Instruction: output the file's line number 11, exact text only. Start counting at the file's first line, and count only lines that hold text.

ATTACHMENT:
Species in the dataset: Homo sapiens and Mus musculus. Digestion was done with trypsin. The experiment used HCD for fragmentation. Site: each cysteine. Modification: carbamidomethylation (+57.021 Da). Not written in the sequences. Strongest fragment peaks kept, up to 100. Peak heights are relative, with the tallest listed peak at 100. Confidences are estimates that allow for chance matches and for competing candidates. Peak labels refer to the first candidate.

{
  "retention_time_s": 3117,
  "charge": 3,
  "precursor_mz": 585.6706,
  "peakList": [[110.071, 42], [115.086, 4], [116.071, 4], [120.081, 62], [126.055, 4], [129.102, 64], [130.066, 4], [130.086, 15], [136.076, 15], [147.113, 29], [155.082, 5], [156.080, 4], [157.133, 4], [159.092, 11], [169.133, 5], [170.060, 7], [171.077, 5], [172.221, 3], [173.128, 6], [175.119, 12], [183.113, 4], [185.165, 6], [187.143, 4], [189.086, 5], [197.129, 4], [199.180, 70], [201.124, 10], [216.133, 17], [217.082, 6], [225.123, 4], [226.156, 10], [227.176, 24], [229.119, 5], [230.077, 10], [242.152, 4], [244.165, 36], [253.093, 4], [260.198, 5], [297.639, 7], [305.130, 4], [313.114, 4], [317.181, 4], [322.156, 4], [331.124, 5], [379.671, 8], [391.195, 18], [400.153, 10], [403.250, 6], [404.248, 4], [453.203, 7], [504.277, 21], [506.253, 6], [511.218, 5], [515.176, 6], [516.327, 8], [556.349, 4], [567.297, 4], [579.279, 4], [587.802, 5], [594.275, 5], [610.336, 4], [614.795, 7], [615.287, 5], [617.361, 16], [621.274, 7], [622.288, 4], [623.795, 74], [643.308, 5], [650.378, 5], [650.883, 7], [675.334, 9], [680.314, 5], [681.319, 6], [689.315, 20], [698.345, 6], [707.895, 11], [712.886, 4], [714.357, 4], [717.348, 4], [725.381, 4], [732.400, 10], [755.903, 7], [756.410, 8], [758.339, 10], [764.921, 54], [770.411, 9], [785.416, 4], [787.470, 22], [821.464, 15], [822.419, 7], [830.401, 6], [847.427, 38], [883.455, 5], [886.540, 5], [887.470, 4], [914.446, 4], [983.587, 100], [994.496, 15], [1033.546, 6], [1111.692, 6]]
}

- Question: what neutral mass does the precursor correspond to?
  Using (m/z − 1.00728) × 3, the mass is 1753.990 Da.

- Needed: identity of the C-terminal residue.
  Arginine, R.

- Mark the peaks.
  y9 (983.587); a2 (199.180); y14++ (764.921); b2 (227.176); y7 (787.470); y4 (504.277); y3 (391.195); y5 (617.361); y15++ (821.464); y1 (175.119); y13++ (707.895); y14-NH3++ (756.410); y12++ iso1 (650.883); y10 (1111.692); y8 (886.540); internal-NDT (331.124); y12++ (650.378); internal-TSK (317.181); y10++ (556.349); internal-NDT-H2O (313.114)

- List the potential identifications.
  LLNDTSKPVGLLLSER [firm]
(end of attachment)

  Arginine, R.